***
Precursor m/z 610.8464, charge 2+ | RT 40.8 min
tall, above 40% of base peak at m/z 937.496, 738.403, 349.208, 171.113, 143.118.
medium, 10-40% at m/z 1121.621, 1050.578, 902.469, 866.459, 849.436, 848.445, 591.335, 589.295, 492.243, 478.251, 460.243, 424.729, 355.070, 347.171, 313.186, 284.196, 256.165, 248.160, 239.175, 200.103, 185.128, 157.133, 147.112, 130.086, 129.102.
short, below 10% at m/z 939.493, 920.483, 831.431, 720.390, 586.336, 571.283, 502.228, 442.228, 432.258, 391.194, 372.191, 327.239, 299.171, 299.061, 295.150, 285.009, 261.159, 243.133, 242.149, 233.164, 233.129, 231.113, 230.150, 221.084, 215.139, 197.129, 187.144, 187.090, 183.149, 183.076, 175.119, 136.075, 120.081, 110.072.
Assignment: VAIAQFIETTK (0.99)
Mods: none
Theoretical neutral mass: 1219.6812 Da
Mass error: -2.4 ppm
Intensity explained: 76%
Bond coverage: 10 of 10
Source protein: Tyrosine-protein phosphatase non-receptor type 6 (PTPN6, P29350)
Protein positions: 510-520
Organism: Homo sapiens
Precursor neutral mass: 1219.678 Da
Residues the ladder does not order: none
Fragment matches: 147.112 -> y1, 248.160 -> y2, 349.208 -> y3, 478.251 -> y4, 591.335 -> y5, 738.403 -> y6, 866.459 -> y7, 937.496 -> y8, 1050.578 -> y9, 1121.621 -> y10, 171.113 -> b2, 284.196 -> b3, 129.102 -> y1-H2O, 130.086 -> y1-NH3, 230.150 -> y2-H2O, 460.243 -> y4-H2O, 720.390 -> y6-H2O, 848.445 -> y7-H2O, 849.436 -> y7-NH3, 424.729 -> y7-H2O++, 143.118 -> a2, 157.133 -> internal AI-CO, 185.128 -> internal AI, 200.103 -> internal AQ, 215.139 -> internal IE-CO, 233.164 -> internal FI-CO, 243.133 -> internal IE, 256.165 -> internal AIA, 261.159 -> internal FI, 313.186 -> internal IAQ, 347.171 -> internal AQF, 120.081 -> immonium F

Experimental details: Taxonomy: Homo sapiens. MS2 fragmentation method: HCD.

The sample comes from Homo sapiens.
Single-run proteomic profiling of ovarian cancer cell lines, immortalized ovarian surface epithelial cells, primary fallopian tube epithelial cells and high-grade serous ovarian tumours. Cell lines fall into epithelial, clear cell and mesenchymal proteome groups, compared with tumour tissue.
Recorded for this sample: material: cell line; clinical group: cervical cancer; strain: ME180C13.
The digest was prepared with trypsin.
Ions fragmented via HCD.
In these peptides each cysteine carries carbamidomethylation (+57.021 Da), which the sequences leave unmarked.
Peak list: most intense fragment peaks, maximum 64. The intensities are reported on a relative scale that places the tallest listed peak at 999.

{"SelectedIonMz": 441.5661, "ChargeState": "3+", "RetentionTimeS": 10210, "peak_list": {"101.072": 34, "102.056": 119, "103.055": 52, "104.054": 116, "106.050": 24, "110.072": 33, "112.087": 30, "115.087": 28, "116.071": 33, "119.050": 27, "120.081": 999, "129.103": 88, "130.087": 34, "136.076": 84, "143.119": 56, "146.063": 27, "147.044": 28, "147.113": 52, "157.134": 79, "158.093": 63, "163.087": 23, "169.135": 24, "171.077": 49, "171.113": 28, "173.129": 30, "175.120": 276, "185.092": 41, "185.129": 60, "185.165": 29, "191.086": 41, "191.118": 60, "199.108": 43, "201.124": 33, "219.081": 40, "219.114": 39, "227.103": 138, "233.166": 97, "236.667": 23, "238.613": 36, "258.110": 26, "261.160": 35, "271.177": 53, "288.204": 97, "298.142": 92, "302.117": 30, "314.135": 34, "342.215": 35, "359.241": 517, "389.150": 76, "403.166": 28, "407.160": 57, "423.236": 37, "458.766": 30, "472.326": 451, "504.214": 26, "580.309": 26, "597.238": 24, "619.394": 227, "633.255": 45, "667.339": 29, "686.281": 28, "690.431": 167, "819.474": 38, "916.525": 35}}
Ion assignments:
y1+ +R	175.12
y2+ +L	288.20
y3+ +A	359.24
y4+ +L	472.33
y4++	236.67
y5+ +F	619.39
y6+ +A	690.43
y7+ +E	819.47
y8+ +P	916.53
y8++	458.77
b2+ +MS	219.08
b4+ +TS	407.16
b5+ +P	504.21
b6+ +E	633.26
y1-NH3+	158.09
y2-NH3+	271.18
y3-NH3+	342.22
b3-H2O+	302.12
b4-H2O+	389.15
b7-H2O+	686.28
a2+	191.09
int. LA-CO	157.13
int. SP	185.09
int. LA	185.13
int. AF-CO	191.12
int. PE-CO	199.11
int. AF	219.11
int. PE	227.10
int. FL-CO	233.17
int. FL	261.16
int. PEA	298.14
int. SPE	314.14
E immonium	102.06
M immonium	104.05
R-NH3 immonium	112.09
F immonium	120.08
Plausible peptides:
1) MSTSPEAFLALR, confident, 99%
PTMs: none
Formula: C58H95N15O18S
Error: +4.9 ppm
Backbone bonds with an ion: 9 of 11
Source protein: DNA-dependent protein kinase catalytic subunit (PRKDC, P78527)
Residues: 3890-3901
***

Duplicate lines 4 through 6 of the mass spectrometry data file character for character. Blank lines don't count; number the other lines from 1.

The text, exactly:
short, below 10% at m/z 939.493, 920.483, 831.431, 720.390, 586.336, 571.283, 502.228, 442.228, 432.258, 391.194, 372.191, 327.239, 299.171, 299.061, 295.150, 285.009, 261.159, 243.133, 242.149, 233.164, 233.129, 231.113, 230.150, 221.084, 215.139, 197.129, 187.144, 187.090, 183.149, 183.076, 175.119, 136.075, 120.081, 110.072.
Assignment: VAIAQFIETTK (0.99)
Mods: none